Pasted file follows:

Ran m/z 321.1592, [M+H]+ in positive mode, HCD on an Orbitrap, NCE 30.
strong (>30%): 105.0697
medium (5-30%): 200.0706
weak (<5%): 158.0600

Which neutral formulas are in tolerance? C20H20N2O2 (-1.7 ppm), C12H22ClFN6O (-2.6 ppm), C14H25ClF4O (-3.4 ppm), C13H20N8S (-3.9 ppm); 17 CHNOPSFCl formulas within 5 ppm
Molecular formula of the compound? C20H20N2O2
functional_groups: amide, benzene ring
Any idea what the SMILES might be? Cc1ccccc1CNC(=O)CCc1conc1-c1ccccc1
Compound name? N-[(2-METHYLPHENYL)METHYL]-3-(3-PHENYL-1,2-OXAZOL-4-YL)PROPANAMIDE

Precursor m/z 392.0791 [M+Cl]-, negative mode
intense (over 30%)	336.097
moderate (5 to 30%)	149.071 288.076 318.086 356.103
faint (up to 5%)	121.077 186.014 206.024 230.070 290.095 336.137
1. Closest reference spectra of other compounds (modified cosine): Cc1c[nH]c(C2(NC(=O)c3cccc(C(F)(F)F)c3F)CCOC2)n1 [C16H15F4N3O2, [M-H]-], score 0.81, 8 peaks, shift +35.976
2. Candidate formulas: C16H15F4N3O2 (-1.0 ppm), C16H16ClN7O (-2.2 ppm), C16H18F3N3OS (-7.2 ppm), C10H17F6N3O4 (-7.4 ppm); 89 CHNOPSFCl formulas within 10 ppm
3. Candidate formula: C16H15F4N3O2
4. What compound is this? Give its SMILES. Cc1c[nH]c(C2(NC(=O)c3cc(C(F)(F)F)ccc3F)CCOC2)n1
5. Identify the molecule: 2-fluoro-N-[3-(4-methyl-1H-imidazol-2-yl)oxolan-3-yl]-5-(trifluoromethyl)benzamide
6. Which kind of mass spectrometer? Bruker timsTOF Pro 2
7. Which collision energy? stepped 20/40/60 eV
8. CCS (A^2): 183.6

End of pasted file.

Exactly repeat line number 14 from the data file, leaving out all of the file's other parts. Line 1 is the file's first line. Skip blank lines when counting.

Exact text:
1. Closest reference spectra of other compounds (modified cosine): Cc1c[nH]c(C2(NC(=O)c3cccc(C(F)(F)F)c3F)CCOC2)n1 [C16H15F4N3O2, [M-H]-], score 0.81, 8 peaks, shift +35.976